There are some tangible benefits in creating a battery in this way, not least of which is the avoidance of problematic components like lithium, cobalt, or nickel in the battery chemistry. The volume of paper being produced today is so vast that, according to the Linköping research team, even if all the batteries in the world were made using black liquor from paper mills, it would still only use up a small fraction of the industry’s waste lignin.

All the other materials in a lignin battery are abundant and inexpensive too, and the potassium polyacrylate in the electrolyte has the added advantage of eliminating the fire risk that occasionally besets lithium-ion batteries.

The technology is now being commercialised by a company called Ligna Energy. The target for the first generation of lignin-based batteries is to provide power for the internet of things, or IoT devices. The company realised that once 5G and 6G become the ubiquitous ‘over the air’ communication standards across the world, then the ‘internet of things’ will turn into the ‘internet of everything’. That means there will be billions and billions of tiny batteries all over the planet, each performing its own very specific function for a very short, prescribed length of time. For example, a light or heat sensor sends a brief signal to the internet to control the on/off function of a particular device. All those sensors and signallers need power, which will need to be provided by a battery.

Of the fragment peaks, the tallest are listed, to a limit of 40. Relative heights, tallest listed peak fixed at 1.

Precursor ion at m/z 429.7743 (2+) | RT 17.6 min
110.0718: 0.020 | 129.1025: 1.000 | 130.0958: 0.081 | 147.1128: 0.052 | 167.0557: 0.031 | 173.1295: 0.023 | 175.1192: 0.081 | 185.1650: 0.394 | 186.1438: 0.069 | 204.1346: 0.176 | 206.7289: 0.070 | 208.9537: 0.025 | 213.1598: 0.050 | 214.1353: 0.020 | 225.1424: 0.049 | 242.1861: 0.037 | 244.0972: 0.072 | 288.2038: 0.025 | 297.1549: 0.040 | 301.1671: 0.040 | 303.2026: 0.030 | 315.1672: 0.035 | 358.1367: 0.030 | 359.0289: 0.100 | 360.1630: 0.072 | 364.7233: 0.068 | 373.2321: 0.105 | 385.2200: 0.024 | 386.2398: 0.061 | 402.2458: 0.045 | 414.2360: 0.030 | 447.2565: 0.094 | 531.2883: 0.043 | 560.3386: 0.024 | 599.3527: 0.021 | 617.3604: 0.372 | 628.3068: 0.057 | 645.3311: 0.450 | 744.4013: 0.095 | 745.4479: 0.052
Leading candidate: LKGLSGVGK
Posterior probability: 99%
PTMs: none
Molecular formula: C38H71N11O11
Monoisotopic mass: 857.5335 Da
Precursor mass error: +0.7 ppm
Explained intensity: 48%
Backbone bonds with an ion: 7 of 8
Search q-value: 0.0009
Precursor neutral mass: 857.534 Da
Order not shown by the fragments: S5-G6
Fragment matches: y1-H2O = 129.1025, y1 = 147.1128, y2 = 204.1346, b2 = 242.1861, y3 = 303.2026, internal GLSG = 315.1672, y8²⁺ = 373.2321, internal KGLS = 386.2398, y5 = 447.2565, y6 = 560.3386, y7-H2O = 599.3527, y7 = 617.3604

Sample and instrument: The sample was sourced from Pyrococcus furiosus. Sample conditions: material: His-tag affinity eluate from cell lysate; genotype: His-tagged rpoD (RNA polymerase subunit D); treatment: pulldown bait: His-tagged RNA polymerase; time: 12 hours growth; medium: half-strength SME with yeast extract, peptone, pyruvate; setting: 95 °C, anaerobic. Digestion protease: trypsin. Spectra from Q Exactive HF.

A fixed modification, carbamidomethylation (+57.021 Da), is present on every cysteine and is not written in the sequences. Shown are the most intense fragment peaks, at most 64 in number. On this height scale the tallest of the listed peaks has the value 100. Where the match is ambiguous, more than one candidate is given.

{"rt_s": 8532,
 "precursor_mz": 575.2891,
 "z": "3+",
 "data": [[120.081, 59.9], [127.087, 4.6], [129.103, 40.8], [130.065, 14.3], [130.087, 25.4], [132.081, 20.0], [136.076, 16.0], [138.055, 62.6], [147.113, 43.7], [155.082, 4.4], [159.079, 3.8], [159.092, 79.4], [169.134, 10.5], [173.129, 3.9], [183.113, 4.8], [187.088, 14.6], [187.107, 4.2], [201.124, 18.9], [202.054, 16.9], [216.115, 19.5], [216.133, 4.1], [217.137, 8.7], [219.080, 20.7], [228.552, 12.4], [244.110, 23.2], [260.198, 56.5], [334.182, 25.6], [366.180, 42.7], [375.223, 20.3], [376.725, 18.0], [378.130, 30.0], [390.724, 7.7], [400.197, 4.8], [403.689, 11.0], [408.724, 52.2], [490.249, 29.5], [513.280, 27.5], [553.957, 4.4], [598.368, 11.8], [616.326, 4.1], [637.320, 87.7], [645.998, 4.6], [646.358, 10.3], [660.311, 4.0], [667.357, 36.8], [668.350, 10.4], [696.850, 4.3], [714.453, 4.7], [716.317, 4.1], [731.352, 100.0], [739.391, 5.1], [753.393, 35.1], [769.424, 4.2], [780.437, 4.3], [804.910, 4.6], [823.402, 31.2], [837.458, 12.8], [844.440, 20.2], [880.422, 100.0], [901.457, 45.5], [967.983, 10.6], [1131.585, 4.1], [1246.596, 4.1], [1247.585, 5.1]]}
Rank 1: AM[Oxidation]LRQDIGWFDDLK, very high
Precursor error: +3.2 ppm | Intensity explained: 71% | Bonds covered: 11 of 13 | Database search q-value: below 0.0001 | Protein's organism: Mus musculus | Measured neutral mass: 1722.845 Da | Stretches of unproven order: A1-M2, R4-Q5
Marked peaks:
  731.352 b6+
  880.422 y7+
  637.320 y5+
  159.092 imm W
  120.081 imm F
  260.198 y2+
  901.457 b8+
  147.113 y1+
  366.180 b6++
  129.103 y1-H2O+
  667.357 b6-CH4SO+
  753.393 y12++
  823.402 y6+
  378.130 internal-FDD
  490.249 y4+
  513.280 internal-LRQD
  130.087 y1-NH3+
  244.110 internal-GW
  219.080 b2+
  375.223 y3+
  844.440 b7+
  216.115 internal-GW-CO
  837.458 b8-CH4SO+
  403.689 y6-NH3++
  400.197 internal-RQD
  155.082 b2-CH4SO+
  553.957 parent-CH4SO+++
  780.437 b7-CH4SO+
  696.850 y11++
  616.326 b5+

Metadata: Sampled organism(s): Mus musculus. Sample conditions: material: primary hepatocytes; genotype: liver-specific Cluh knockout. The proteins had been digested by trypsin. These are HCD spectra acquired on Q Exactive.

Zero Energy Devices.

The ultimate goal for Ligna Energy is to use their lignin-based batteries in a concept known as Zero Energy Devices, first proposed by the Swedish telecommunications giant Ericsson. In practice, that means equipping these tiny machines with their own small solar cell that can recharge the unit’s battery. The advantage of doing that is that the battery can be much smaller, because it doesn’t have to carry the energy capacity to last the lifetime of the device. And it means the battery will never need to be replaced either, because it will receive a continuous supply of energy directly from light. 

Ligna Energy is now working with a sister company called Epishine, which are developing roll-to-roll printing technology to produce long films of flexible plastic solar cells using conducting and semi-conducting polymers that can be processed from a solvent. It’s an incredibly cheap and efficient way to produce the huge volumes of light energy harvesting devices that’ll be needed in the coming decades as we move towards a world where every appliance and almost every surface we interact with will have some kind of sensing and measuring technology constantly pinging data back to a centralised internet-based controller designed to optimise energy efficiency.

The future of lignin batteries.

Ligna Energy does not intend to stop at tiny devices though. The plan is to develop much larger configurations for utility-scale energy storage on national electricity grids to complement, or even compete with, existing lithium-ion battery banks. There is still some development work to do before they reach that lofty goal though. The potential difference across each cell is currently about 1.3 Volts and the energy density is about 40Wh/kg. That’s roughly equivalent to existing lead acid battery technology, but of course without the toxic lead content. It’s still a long way off lithium-ion batteries though, which typically have energy densities of more than 200Wh/kg. Nevertheless, the team at Linköping is confident the energy density will be significantly improved in future iterations of the lignin battery. The operational lifetime of the cells looks quite encouraging too. Lab test batteries have achieved several thousand cycles with very little loss of capacity. So, the future could be bright for this particular energy storage solution. And the world may not have to wait too long to see a lignin-based cell in real life. Ligna and Epishine are working towards the production of the small thin film version within the next two to three years.